2. Striking a dog’s nose is effective. I had heard this before, and used it to my advantage today. It disrupted the larger dog’s attack, allowing Kaylee to escape. Some other good targets (from what I’ve read), include the throat and the back of the head (not the top of the skull which is much more rigid). For more info, read Loren Christensen’s book Self-Defense against a Dog Attack (available in e-book formats on Amazon.com¬†or on Amazon.ca). Or for a shorter reference, read How to Handle a Dog Attack.

A leash controller is an effective weapon of opportunity.3. A leash controller is a good weapon of opportunity. It was in my hand. It was hard plastic. I didn’t even think about using it; it was pure instinct at work. It was what I happened to have in my hand when the attack occurred. It also had the nice side benefit that if the dog had tried to snap back at me, it might have snapped at the device I was using rather than my hand.

4. I have a strong protective instinct. I’ve never been in a position where I’ve been defending someone or something else before, so this was my first time doing this. I got so angry and adrenalized, I let loose with a side of myself I’ve never seen before. I screamed bloody murder while I reigned multiple blows on the two dogs (particularly the larger one) until Kaylee was able to get free. Weirdly, I think I would have been a lot calmer and more collected if I had been defending myself against a human attacker. The few very minor incidences in which I have defended myself against a person, time seemed to slow down. But in this incident, time seemed to speed up and I felt very much like an animal, using bestial instincts. I was not in the slightest concerned about my safety. The only thing I had in my mind was to fight the dogs off Kaylee.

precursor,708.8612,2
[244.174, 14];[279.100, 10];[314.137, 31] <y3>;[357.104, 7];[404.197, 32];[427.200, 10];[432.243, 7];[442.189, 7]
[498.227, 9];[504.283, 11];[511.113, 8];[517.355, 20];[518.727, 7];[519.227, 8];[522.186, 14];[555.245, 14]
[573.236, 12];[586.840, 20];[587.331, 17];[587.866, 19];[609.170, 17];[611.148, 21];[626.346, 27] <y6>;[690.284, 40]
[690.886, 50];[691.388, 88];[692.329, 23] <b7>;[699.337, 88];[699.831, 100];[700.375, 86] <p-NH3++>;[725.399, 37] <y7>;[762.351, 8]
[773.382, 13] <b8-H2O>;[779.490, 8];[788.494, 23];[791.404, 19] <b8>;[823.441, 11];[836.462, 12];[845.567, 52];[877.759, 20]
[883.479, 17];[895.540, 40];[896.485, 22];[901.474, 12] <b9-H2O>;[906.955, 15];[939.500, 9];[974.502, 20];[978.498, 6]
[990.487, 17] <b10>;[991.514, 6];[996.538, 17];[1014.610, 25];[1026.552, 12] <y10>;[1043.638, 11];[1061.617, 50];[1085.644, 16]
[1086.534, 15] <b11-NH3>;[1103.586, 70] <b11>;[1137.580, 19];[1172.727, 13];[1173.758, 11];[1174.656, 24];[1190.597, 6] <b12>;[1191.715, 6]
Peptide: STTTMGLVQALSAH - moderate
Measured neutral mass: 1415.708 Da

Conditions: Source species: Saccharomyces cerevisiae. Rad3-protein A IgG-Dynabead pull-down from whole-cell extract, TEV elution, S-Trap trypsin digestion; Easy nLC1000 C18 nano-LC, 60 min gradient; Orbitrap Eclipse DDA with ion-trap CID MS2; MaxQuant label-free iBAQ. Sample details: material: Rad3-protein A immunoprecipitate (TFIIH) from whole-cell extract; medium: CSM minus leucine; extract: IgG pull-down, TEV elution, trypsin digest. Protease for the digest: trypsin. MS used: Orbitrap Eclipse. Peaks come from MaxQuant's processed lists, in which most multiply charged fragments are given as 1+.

5. Bigger adrenaline dumps have greater mental side effects. As this was the most “combat stress” (or adrenalinization) I’ve ever experienced, I noticed more of the side effects that I often talk about to my students. I experienced tunnel vision, auditory exclusion and funnelled concentration, as I focused on the primary threat; the dogs. Once the dogs came at us, the owner stopped registering on my radar. I literally can’t remember where he was throughout the whole experience. I don’t remember him calling his dogs, what attempts he made to control them, etc. I also experienced time distortion. When I dealt with human aggressors in the past, I was able to keep my adrenaline more in check, so time seemed to go by slowly in those incidents. But this time, because the adrenaline went wild, likely because I felt like the threat was greater, and time seemed to go by quickly. I also experienced the memory gaps the police officers talk about when they have been under combat stress. I don’t remember seeing the dogs running toward us, nor what I yelled as I fought back. The whole experience is a bit of a blur.